“An economy built to last is one where we encourage the talent and ingenuity of every person in this country. That means women should earn equal pay for equal work.“ - President Barack Obama, 2012 State of the Union Address
Last week, the Obama Administration launched the Equal Pay App Challenge. We’re inviting software developers to help women ensure that they’re being paid fairly – which in turn will help restore an economy where everyone gets a fair shot, everyone does their fair share, and everyone plays by the same rules.
Right now, if you’re a woman in the workforce, it can be surprisingly difficult to answer basic questions about equal pay: what’s the typical salary for someone in your position? Should you be asking for more at the negotiating table? What are your fundamental legal rights?
When the Equal Pay App Challenge is over, you’ll have information that helps you answer these questions, available right on your smartphone or computer. We believe that the same types of innovations that help you find movie times or get a great deal at a restaurant can help you protect your rights in the workforce.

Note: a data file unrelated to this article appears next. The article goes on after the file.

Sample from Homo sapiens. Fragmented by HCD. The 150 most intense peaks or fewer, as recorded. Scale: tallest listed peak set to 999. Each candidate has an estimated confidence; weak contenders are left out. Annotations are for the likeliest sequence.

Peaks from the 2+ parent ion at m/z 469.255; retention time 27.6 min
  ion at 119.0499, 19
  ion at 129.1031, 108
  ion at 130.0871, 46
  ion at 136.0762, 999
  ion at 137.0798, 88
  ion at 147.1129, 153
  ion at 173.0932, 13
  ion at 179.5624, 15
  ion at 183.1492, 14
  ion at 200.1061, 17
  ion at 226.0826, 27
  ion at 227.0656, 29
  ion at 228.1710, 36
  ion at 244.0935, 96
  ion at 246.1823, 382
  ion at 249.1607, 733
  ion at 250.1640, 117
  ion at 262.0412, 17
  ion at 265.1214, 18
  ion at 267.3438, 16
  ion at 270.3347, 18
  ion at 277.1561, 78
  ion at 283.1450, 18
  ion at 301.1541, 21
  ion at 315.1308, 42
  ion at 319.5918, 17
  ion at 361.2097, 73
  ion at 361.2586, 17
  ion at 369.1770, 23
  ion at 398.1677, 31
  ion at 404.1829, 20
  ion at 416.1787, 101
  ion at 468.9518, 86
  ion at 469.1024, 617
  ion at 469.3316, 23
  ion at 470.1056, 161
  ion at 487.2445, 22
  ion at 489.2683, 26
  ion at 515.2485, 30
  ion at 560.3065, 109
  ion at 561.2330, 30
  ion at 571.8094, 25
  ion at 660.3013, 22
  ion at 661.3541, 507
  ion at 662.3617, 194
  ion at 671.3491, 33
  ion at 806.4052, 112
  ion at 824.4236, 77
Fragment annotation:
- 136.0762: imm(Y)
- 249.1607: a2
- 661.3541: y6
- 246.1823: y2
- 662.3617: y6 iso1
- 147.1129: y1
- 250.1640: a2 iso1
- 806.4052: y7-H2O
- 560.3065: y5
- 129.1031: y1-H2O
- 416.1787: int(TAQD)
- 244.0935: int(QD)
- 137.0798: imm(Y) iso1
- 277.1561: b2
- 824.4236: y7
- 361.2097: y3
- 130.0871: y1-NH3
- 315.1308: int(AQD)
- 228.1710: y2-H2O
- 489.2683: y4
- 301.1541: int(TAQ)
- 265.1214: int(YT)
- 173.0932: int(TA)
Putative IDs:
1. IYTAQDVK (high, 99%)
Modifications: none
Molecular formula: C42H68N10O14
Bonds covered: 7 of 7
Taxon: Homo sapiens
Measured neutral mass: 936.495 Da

The App Challenge is just the latest in a series of steps the Obama Administration has taken to secure a woman’s right to equal pay for equal work. From the Lilly Ledbetter Fair Pay Act, the very first bill President Obama signed into law, to the creation of the National Equal Pay Task Force, to his continued support of the Paycheck Fairness Act, the President has helped address a gender pay gap that remains far too high.
He has taken these steps because he knows that they help all Americans – both women and men. Today, mothers are the primary- or co-breadwinners in over two-thirds of American families. When women earn only 77 cents for every dollar men earn, as they do today, entire families suffer.
But the opposite is also true. When women have a fair shot to see their hard work pay off, families benefit. When women succeed, America succeeds.
President Obama envisions an America where his daughters are never limited by their gender. That vision is not yet a reality, and we still have a long way to go. But if we work together – and we invite America’s most creative innovators to join us in tackling this challenge – then I am confident that we will get there.
Valerie Jarrett is Senior White House Advisor and Assistant to the President for Intergovernmental Relations and Public Liaison. She is also the Chair of the White House Council on Women and Girls.